Let’s play a game of “what if.” As far as we know, the shepherds did not speak to non-Jews, that is, gentiles. If the gentiles had heard the same message in the same language they would have understood it very differently than the Jews did. For example, “Savior” was one of the titles used by the Roman emperor – Caesar Augustus was “Savior” of the world, the one who brought it peace. “Christ” means “the Anointed One,” that is, a royal figure. The pagans also applied the terms “lord” and “god” to their idols. This means that if gentiles had accidently heard their message, they would not have heard it the way it was intended. To them it would have come across as badly distorted: “A new king has been born, he is a divine offspring of the Greek god Zeus, may Zeus be highly praised!”

If you and I are not speaking to people just like us, with our background, they will likely misunderstand us. Whose job is it to make him- or herself understood? One fundamental rule of communication is that it is the speaker, the person who is trying to communicate a message, who is responsible to make the message understandable. One of the things we do when someone doesn’t speak English is we speak louder, under the assumption that the message will get through with higher volume. Christians do the same thing, with equally poor results. (more…)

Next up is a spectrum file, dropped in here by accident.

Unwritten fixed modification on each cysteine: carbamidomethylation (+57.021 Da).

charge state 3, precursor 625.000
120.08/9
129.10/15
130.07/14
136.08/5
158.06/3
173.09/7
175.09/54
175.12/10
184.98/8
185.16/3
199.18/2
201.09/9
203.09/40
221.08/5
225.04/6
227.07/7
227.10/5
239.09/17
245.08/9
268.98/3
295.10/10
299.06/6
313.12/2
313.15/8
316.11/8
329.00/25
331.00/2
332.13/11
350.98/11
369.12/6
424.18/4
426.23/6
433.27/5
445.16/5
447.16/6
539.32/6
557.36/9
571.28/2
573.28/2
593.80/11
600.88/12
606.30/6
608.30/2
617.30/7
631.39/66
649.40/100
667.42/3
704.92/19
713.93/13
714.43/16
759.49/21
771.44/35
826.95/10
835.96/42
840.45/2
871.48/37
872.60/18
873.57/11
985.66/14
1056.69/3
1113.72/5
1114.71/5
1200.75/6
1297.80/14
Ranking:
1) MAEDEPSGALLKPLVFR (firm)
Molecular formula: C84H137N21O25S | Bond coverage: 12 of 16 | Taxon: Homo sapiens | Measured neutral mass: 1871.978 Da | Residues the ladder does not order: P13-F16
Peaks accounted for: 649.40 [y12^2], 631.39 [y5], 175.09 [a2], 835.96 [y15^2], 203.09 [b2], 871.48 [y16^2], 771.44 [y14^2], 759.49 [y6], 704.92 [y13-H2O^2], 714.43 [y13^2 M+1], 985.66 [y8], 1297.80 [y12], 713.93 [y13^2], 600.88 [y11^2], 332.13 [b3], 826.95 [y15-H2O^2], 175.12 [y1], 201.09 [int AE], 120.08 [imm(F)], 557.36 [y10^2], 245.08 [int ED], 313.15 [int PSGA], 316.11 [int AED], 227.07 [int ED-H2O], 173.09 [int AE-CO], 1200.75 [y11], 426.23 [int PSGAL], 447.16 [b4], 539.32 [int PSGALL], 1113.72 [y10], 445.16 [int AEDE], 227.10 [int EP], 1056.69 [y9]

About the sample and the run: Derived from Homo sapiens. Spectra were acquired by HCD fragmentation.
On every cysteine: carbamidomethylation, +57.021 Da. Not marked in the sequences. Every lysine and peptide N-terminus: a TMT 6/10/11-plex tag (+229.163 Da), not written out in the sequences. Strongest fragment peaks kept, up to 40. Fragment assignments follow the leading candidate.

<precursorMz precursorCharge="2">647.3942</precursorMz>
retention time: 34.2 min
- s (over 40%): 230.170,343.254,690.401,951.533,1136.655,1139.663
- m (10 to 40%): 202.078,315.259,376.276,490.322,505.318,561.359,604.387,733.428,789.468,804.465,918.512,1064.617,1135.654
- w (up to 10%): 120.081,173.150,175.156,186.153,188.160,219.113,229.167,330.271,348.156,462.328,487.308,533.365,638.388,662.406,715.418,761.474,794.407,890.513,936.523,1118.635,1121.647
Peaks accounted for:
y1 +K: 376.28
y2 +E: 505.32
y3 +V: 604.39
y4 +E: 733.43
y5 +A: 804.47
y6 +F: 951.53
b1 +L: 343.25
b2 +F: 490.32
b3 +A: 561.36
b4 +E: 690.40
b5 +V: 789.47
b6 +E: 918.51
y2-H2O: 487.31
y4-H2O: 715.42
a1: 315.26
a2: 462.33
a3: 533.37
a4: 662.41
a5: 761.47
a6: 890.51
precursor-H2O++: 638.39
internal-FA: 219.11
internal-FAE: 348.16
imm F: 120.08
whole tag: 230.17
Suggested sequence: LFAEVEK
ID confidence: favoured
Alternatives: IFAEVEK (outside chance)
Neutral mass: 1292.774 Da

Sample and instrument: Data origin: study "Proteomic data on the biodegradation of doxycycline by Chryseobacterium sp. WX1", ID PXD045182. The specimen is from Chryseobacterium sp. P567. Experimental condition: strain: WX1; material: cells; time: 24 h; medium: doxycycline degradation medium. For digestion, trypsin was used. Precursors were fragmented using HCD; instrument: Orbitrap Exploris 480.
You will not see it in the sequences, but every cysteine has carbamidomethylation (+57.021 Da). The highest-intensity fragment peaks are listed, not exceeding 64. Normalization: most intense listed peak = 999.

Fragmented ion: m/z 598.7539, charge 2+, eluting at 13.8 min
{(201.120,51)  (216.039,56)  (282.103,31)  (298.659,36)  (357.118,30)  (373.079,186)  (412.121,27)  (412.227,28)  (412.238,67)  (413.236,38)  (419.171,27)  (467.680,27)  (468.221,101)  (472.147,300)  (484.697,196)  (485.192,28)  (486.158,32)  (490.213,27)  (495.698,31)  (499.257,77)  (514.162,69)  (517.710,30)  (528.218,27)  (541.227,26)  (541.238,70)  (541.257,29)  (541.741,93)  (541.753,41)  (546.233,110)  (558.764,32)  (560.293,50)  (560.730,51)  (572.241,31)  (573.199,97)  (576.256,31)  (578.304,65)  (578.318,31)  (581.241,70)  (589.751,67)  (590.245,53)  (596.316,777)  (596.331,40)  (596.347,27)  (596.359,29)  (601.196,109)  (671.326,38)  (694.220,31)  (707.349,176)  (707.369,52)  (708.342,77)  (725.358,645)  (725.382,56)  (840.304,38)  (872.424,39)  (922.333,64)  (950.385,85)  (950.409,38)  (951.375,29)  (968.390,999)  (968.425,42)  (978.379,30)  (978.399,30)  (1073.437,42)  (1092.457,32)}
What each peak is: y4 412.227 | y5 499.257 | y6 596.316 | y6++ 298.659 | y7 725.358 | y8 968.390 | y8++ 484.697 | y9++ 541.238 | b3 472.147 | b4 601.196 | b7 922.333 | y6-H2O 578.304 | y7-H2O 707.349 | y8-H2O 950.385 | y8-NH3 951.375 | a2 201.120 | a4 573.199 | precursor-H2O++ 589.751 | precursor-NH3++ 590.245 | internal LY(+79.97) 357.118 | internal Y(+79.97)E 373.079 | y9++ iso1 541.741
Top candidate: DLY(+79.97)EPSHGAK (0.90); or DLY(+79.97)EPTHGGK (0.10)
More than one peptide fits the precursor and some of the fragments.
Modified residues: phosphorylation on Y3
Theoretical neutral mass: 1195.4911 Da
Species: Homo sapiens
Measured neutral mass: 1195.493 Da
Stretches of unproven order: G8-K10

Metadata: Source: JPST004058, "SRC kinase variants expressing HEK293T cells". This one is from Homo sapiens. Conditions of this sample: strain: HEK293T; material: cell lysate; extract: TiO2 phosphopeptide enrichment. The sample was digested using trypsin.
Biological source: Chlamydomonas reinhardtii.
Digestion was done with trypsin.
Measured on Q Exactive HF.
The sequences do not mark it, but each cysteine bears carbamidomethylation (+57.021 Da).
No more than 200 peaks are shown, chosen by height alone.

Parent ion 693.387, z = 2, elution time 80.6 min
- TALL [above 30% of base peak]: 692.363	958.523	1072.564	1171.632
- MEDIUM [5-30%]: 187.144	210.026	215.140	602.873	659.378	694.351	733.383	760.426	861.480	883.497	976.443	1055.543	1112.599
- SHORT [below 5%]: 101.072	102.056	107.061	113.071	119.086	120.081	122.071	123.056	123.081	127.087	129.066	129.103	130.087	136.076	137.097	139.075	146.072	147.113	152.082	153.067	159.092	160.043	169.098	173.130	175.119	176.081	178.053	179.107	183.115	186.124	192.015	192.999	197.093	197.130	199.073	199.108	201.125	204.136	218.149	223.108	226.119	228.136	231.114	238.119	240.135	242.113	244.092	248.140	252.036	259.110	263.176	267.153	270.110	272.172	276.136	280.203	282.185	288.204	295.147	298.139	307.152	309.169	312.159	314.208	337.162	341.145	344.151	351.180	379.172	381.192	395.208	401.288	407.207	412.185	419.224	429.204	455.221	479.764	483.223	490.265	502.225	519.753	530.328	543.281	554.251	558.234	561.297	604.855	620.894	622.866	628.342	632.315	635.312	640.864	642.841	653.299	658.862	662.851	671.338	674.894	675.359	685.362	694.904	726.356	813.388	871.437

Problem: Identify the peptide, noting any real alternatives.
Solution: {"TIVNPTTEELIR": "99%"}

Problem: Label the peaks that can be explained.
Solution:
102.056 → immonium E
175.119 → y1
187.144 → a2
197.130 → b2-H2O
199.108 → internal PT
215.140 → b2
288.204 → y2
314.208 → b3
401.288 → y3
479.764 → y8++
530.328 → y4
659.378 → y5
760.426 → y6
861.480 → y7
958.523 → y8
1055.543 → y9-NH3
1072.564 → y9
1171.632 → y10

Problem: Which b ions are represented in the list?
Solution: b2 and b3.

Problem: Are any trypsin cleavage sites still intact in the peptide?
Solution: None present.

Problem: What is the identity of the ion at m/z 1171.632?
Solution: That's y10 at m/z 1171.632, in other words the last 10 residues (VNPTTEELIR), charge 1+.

‘Twas the Day after Christmas (Luke 2:8-20) – Part I

Burned into our memory is the fact that the shepherds saw the angels, went to Bethlehem and worshiped the baby Jesus. All the Nativity displays end that way, with the shepherds fixed in place. But in fact, Christmas day was the very beginning of the shepherds’ story, since they rushed right out and began to tell others what they had seen.

We read Luke’s gospel and see what the shepherds did – but what do we do to wrap up the Christmas season?

  • We measure the diagonal on the wide-screen TVs,
  • We rush out to spend our Christmas money.
  • We Facebook our friends about going on diets to work off the eggnog.
  • We return the gifts we didn’t like, plot to regift others in 2012, or wonder whether we should wait two years to regift, to make sure memories will have faded.
  • We haul the tree to the curb, because they won’t let you burn it.
  • We buy the discount wrapping paper and ribbon and store them away until next time.

The shepherds’ spiritual career began on Christmas. (more…)

Will the real Santa Claus please stand up!

St. Nicholas was a historical person! He was a pastor in Turkey in the 4th century. According to legend, there was a poor man in his parish who had three daughters, and he had no money to get them husbands. There was a danger that the girls would be sold into prostitution. Nicholas quietly raised money and divided the coins into bags. He went by the poor man’s house by night and tossed the bags through the window, so the girls could have a dowry, get married and escape slavery.

For his generosity, the church designated him as SAINT Nicholas; the Dutch shortened his name to Santa Claus, who comes around to give gifts to all good children.

St. Nicholas, follower of Christ and a man focused on the desperately needy, not people who already had more stuff than they needed – a fine example to us all this Christmas.

“Will the real Santa Clause please stand up!” by Gary Shogren, PhD in New Testament Exegesis, professor at Seminario ESEPA, San José, Costa Rica